Industrial Upgrading, Structural Change, and Middle Income Trap

Cross-country empirical evidence suggests that the production-service share in countries stuck in the middle-income trap is lower than that in those which have escaped the trap, but the opposite is true for their counterparts inside and outside the low-income trap. Why? To address these questions, we develop a multi-sector growth model which highlights the asymmetric importance of production service at different development stages. 

As intermediate input, upstream production service is more intensively used in the production of sophisticated manufacturing and consumption service than basic manufacturing. At the low income level, basic manufacturing is the main employment sector. When labor productivity increases, the rising wage results in a shift in the aggregate demand disproportionately toward sophisticated manufacturing and consumption service, so labors are reallocated from the basic manufacturing sector into the service sector (structural change) and the sophisticated manufacturing sector (industrial upgrading).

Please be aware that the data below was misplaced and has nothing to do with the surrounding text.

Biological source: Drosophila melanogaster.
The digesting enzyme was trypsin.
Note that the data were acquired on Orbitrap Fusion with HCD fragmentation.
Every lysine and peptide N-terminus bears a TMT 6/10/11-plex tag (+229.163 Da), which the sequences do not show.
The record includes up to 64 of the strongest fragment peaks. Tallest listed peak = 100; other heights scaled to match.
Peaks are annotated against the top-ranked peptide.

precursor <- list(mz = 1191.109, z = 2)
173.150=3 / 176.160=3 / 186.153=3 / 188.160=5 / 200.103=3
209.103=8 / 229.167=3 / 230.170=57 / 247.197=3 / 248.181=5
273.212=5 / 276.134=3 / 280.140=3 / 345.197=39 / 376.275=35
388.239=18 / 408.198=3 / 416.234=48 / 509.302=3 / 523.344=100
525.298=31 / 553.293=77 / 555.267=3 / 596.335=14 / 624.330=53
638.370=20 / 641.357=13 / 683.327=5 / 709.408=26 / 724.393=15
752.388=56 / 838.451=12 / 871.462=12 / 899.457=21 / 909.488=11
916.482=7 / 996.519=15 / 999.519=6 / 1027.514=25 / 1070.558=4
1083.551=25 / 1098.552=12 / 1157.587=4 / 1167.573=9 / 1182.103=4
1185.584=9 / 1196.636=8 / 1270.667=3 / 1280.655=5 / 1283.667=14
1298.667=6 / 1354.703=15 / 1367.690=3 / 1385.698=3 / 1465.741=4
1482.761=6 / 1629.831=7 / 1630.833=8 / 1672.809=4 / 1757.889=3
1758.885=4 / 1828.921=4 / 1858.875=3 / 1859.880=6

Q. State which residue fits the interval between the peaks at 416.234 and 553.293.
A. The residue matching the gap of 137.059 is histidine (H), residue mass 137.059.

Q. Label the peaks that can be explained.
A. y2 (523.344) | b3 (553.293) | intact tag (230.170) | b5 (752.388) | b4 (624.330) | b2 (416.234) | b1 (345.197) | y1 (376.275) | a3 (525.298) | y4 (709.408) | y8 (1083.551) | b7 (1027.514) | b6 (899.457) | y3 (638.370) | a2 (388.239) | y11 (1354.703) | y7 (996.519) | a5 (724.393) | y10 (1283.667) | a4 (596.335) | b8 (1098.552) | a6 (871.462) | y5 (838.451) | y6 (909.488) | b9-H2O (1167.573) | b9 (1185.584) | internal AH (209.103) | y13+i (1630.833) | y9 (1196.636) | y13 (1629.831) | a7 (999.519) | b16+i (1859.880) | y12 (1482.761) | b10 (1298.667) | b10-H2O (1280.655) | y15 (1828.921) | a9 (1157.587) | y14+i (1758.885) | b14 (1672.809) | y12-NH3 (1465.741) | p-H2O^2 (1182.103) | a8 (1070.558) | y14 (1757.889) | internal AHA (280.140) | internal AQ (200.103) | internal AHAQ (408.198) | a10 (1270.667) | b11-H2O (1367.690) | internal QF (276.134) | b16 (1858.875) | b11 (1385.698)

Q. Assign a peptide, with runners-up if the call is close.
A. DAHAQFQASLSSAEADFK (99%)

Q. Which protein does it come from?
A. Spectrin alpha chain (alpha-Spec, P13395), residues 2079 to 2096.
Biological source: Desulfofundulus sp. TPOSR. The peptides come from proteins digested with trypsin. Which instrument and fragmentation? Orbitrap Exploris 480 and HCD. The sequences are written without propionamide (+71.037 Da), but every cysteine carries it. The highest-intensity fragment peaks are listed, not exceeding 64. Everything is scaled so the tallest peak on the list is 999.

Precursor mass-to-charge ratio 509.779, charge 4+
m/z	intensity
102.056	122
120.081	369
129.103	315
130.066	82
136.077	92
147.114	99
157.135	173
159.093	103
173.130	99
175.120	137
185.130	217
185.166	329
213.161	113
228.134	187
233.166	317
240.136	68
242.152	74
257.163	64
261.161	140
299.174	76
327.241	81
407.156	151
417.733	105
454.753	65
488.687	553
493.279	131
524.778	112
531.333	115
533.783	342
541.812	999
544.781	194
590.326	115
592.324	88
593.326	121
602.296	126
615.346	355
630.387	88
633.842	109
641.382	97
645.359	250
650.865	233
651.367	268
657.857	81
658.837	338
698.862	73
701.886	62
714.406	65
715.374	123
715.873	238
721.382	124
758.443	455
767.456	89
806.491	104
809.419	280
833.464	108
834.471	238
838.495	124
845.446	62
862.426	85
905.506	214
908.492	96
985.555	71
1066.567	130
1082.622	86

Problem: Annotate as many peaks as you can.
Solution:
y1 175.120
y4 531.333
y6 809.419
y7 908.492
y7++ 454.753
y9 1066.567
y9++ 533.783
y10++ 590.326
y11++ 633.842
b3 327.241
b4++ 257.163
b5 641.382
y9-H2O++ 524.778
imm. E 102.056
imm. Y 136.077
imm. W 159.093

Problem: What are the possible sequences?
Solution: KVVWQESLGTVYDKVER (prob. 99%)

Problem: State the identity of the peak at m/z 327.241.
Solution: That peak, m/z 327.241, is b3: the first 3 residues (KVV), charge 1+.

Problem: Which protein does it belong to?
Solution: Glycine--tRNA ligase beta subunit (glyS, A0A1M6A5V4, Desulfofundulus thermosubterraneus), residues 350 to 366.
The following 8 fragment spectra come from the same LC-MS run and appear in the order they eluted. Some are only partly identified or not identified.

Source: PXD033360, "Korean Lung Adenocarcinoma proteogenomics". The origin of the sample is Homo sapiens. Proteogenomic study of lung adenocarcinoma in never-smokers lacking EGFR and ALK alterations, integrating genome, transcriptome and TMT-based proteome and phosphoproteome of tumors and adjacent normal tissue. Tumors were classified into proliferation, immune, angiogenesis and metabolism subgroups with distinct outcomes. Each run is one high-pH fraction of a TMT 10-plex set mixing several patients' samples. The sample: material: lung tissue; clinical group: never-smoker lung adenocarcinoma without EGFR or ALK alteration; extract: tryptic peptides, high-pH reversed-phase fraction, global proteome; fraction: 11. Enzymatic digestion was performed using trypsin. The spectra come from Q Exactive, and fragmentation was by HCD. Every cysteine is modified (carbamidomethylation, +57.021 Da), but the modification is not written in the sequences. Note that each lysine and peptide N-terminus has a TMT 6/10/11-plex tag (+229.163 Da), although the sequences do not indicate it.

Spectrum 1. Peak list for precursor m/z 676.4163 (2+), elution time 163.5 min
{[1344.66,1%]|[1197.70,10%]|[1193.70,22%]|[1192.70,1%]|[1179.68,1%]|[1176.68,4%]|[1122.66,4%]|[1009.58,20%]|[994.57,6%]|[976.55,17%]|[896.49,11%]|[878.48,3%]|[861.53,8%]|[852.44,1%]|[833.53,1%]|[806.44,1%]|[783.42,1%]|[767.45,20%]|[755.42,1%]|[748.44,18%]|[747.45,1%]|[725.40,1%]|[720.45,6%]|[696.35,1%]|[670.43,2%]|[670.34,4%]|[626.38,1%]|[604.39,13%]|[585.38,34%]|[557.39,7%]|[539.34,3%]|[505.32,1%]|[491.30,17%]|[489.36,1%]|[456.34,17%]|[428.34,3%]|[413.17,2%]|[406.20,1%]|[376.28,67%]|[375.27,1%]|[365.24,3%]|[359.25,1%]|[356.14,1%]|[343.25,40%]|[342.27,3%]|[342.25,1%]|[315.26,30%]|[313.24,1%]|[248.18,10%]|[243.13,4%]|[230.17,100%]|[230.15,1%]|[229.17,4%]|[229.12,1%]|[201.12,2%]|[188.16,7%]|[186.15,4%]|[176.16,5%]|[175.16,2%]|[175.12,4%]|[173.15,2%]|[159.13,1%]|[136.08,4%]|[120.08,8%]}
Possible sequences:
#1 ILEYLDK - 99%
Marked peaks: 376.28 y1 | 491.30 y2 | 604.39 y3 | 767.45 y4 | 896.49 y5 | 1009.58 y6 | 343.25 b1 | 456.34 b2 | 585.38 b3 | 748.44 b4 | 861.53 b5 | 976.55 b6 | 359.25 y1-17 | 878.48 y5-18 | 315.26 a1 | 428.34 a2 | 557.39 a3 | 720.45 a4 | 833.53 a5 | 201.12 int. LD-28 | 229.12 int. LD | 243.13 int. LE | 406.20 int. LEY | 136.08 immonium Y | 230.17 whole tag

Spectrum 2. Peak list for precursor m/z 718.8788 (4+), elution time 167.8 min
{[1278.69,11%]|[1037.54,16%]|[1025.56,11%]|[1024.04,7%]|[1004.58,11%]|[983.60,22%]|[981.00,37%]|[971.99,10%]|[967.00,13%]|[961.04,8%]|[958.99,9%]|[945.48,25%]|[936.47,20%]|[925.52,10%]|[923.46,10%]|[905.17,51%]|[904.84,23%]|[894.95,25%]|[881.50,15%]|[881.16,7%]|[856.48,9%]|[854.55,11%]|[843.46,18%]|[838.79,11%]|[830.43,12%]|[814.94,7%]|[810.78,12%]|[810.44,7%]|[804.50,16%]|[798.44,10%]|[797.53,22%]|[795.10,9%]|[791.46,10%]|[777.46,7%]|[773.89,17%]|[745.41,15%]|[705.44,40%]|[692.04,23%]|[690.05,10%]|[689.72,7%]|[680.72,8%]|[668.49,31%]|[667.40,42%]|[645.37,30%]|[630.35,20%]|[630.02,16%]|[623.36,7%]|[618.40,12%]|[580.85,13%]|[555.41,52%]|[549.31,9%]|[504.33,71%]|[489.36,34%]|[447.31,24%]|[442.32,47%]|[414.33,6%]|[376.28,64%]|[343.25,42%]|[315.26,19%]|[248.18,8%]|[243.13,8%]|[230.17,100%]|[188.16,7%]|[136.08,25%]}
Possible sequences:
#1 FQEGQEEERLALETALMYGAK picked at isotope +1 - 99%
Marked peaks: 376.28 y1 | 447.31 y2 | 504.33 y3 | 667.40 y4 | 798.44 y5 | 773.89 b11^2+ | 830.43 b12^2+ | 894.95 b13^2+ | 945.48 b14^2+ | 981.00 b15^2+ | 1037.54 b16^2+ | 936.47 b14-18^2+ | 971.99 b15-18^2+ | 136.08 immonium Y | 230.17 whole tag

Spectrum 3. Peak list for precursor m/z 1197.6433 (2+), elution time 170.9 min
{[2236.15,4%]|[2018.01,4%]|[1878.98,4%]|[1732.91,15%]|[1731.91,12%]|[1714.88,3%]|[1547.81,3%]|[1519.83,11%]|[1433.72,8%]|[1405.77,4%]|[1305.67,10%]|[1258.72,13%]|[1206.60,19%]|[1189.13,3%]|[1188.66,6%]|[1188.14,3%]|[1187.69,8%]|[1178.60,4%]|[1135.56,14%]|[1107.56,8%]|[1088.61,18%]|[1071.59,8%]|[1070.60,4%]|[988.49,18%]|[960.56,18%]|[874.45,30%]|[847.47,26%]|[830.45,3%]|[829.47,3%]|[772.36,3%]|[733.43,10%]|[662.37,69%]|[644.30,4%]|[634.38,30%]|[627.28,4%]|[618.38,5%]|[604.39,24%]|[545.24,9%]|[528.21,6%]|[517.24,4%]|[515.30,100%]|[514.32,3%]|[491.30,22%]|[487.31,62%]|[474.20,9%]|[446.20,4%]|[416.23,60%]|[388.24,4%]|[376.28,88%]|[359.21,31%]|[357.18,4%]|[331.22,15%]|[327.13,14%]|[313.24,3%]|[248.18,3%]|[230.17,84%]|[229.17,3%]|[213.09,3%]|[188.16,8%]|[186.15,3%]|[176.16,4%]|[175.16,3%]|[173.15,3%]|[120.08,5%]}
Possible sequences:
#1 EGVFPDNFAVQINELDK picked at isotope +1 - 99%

We show that laissez faire market equilibrium is not necessarily Pareto efficient because of two sources of pecuniary externality. One is the vertical input-output externality in production, which may lead to multiple equilibria because of coordination failure in upstream production-service sector with entry barriers; and the other is the horizontal demand complementarity between (non-tradable) consumption service and (tradable) sophisticated manufacturing consumption, which are asymmetrically affected by international trade.  As a result, the market induces premature industrial upgrading and structural change in some cases, but hampers industrial upgrading and structural change in other cases.  Lowering entry barriers to the production service sector in a developing country may facilitate, or hamper, or have no effect on its convergence to the developed country, depending on their trade specialization pattern, which is in turn determined by their comparative advantages associated with their development stages. For sufficiently developed middle-income countries, liberalizing the production service sector is crucial in avoiding the middle-income trap.  Welfare-enhancing government interventions are proposed.